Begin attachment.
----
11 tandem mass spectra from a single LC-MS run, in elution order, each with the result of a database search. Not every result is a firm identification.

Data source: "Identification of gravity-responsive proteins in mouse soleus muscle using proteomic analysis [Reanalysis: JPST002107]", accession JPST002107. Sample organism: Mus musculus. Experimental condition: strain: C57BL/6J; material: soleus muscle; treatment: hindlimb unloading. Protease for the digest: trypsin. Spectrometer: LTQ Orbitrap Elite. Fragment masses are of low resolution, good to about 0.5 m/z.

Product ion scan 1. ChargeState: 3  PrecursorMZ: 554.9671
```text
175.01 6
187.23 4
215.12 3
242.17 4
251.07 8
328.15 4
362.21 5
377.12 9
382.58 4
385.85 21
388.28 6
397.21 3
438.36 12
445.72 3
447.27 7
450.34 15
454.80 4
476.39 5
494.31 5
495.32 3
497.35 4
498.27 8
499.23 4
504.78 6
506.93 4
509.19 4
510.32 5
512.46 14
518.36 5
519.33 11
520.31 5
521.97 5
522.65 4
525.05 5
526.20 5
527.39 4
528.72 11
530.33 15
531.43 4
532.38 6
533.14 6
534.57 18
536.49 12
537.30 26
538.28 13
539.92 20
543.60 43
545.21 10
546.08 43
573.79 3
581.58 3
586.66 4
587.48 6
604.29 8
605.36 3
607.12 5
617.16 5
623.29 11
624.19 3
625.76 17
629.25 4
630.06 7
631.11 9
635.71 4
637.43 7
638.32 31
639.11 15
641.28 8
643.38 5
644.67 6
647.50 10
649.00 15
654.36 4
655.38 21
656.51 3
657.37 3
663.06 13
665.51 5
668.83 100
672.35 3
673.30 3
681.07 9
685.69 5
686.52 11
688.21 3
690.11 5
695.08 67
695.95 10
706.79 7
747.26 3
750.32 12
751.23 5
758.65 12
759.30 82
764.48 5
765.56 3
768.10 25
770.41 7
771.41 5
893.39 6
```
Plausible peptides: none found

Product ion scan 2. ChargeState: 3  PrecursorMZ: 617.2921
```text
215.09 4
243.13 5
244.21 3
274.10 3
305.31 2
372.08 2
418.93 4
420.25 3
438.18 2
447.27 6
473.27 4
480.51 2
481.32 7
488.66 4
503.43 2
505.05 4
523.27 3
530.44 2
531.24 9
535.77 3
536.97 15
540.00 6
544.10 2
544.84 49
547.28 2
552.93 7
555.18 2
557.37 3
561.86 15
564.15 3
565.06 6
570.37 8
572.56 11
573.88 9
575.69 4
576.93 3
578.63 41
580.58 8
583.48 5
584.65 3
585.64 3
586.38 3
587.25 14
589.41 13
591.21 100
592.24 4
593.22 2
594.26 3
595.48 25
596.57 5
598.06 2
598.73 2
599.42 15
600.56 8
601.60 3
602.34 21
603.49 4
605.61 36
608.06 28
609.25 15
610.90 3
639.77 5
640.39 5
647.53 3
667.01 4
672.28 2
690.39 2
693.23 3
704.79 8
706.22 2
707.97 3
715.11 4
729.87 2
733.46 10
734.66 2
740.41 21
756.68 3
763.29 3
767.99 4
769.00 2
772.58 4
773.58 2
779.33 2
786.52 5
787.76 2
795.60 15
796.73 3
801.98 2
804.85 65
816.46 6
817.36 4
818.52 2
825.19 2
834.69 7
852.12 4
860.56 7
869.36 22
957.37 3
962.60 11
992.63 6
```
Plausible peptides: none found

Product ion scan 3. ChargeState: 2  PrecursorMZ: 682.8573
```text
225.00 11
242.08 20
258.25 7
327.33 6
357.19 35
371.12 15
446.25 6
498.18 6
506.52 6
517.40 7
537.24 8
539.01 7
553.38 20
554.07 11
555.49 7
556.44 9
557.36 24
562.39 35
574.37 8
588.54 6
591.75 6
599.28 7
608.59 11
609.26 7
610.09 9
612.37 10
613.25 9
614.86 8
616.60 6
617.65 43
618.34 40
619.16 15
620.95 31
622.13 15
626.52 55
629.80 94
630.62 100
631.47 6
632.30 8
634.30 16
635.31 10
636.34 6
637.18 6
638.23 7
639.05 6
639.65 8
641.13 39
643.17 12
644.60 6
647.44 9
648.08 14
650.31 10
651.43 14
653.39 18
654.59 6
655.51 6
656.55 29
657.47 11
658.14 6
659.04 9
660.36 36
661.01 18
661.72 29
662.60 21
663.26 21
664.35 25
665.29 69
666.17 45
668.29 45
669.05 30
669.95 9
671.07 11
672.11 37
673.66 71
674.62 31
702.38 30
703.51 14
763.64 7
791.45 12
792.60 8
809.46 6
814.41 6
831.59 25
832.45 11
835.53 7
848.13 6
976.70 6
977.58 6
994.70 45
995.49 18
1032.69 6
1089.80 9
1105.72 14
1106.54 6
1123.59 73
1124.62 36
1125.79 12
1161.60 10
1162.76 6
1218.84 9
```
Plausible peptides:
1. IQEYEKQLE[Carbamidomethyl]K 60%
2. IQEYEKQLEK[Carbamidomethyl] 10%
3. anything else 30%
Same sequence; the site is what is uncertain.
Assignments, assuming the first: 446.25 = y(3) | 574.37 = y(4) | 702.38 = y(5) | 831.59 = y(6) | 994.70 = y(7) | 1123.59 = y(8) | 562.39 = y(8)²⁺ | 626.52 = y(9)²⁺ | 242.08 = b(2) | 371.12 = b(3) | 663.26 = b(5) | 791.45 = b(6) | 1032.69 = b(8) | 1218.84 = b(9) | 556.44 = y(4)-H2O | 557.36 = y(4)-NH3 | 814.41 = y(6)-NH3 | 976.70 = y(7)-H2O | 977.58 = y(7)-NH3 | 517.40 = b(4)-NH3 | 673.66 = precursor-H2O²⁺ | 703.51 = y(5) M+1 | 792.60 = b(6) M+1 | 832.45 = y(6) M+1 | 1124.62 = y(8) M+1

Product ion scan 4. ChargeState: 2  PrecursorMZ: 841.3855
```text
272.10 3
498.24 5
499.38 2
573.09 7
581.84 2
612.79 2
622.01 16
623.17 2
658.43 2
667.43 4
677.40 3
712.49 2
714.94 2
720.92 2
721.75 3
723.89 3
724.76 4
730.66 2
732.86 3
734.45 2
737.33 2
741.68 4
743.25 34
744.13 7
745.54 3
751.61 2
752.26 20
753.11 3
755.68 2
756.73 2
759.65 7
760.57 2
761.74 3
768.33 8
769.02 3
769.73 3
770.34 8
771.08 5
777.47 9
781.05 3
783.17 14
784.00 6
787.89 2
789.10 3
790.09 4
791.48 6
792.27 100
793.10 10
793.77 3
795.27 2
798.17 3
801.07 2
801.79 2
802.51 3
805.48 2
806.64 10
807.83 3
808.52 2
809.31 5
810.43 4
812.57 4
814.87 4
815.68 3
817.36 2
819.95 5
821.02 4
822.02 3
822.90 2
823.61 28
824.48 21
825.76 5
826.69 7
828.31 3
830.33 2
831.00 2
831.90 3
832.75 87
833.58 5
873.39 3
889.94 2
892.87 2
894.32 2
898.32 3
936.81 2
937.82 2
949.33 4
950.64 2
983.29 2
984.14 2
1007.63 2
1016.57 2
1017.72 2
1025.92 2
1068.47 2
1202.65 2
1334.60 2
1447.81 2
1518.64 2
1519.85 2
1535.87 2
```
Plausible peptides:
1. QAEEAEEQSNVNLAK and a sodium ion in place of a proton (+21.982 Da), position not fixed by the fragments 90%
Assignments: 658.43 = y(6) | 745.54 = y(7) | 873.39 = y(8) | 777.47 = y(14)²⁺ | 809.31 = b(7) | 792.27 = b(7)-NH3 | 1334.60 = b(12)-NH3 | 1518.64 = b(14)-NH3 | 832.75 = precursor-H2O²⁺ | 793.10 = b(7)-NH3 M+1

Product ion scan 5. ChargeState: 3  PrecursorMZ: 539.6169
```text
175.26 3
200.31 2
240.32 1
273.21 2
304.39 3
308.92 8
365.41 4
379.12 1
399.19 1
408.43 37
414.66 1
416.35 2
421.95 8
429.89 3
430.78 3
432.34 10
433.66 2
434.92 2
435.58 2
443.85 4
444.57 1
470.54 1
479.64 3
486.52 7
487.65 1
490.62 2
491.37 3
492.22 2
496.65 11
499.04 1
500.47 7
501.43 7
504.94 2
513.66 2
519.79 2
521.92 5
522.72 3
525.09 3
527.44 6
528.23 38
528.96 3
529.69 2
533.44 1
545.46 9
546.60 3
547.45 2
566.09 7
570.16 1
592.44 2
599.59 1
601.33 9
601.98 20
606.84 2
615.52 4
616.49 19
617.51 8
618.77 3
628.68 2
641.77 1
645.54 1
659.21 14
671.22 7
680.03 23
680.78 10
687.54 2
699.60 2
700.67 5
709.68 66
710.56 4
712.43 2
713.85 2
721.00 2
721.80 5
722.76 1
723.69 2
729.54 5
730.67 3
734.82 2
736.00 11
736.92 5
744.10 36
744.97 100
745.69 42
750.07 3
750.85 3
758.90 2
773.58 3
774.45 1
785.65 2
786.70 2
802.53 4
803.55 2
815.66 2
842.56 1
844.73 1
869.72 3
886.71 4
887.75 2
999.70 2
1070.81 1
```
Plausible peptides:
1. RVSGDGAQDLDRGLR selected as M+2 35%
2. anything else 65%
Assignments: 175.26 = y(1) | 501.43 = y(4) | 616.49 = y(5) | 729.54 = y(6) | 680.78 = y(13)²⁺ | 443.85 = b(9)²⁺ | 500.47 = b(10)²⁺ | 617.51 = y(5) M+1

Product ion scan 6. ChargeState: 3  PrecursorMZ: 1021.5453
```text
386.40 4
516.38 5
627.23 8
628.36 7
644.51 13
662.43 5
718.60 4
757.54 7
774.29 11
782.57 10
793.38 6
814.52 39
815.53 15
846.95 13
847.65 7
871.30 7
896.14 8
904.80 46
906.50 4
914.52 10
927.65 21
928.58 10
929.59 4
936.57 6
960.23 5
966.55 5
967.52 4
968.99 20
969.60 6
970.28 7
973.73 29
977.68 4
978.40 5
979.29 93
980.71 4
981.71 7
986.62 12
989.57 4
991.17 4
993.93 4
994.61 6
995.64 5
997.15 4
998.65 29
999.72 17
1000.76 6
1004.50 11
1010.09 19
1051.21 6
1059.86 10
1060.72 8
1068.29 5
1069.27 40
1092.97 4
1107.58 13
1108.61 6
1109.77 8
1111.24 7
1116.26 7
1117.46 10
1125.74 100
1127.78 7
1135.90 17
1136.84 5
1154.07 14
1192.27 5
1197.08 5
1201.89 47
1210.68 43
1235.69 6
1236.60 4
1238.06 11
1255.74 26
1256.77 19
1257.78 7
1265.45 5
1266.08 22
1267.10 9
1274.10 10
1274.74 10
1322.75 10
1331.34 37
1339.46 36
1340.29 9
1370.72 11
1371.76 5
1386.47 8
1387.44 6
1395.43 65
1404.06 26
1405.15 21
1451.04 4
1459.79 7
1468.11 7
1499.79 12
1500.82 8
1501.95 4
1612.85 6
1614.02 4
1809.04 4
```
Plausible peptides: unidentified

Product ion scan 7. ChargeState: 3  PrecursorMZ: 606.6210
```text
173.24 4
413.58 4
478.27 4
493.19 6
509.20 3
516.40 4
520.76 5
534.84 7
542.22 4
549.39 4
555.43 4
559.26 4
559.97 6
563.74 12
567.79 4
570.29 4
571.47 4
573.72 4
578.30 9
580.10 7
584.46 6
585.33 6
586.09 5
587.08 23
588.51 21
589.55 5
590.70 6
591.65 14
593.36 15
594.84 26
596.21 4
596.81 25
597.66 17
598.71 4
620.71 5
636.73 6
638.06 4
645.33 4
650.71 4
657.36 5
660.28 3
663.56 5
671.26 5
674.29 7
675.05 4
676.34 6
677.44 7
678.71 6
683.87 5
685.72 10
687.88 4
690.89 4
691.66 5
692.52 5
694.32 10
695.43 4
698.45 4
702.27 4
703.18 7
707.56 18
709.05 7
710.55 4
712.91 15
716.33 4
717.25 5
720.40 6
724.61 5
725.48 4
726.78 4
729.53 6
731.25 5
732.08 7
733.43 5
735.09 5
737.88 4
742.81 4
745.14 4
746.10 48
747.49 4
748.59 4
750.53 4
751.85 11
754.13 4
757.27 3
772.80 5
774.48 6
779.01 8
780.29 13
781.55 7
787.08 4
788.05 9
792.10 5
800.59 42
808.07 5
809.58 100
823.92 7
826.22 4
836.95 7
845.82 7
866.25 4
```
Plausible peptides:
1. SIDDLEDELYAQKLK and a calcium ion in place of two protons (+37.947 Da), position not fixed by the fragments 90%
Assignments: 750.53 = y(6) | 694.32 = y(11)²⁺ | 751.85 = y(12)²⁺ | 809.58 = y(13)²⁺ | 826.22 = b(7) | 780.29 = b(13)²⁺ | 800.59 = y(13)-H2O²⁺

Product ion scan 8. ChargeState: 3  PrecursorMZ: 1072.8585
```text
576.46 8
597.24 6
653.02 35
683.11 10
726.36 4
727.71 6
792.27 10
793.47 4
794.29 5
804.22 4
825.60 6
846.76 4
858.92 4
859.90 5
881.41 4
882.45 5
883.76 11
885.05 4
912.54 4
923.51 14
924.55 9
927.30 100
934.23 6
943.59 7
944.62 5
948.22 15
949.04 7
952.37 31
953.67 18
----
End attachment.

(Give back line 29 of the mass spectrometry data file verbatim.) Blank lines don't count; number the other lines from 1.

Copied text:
506.93 4